“I want my children to appreciate every stage as they grow,” she said. “I don’t want to pressure them into being excellent because I wouldn’t know if they will all be ‘A’ students. But I would love them to pursue what everyone’s strength is. Like I have seen my first child is good at music. He loves music. Every time a song plays, he picks a guitar and tries to play. So if the child is good at music, then you guide them along that path.”


Achievement: Best UACE female science student (1998)
School: Gayaza High School.
Combination/Score: Physics, Chemistry, Mathematics (PCM)/AAA.
Current Job: Pharmacist (Paediatric Child Treatment, Care and Research), Baylor Uganda.


Jonathan Tugume

All Jonathan Tugume prayed for when sitting his A-Level exams in 1998 was to score sufficient points to enter Makerere University under the government sponsorship scheme.

He got his wish – and something else beyond his wildest dreams.
When Uneb released their results, the St. Mary’s College, Kisubi student had scored three As in Physics, Chemistry and Mathematics.

He emerged the country’s fourth best science student that year.
“Although I had performed well in previous exams, being the best was not my objective. I just wanted to get admission to university on government sponsorship because I didn’t expect my mother, who is a midwife, to pay fees in the university. I wanted to do civil engineering,” said Mr Tugume, who added that their father, a former miner, “was not actively involved in our lives.”

Mr Tugume says even his tenure in Kisubi was fortuitous. His O-Level tuition was footed by the defunct Uganda Commercial Bank, which offered him a scholarship as the best pupil at Primary Seven in Kasese District.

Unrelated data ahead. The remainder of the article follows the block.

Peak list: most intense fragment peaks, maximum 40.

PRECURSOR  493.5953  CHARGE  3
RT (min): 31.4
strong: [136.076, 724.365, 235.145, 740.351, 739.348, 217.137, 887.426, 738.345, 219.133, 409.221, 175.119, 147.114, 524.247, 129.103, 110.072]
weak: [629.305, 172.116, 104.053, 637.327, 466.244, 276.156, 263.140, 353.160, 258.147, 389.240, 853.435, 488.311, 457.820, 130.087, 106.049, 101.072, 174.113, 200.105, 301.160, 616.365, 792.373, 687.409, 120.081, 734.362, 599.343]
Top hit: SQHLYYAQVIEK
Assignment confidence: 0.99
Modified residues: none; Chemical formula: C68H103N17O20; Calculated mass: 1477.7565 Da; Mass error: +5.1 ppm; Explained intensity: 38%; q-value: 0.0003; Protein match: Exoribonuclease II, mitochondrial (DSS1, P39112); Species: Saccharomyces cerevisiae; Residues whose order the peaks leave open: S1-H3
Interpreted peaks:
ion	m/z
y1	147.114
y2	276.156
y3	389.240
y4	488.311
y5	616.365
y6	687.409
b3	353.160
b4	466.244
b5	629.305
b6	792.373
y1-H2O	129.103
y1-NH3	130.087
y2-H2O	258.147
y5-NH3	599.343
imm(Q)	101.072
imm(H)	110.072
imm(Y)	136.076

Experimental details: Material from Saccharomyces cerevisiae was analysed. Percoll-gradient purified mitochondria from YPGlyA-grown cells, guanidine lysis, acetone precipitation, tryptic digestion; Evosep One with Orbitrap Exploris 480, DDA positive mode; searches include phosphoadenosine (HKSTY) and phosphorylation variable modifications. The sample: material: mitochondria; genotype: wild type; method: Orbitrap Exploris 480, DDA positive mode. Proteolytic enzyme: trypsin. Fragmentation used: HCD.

During his O-Level, Mr Tugume scored Aggregate 11 in eight subjects.

However, it was at Makerere where his resolve faced its biggest test. In between satisfying his sons’ craving for their father’s attention at his two-storeyed, incomplete but habitable, flat in the city outpost of Najjera, Mr Tugume admits that he nearly lost his drive at university after qualifying for the course of his dreams.
“Here I was at the university; free and at large,” he said. “I had wanted to get on the government sponsorship scheme and I had got it so I was about to settle for the bare minimum.”

Born-again Christian
The apathy festered in Mr Tugume for a while, until he had a life-changing experience. He became a born-again Christian.
“That meant a lot. I had to make certain choices I would not have made and avoid certain choices. This kind of checked me. I had to slow down because in vacation I had become too excited,” said Mr Tugume.

One of the major choices that influenced the direction Mr Tugume’s life took to this day was whether to concentrate solely on getting good grades or – as he puts it – “get my life started”.

“Early in my life, I opted to do road engineering so I chose to start engaging with contractors and building roads as a trainee and not as a student. I would spend my holidays on sites,” he said.

“I wanted to get into field activities early and establish tentacles there and get a job in future. I realised life was not all about academics. You should know what you want to do and what kind of work you are best at.”

Research project
The decision to focus on research, where Mr Tugume found the highway and transport project to be the most exciting part of his academics, eventually paid off. His research project emerged the best in his entire class. “I did research in reinforcing soft soils; how to strengthen soft soils with a plastic called geogrid,” he said.
Mr Tugume may have missed a first class degree by 0.02 points – which disappointed his lecturer, Prof. Albert Rugumayo – but his research report had won its own admirers.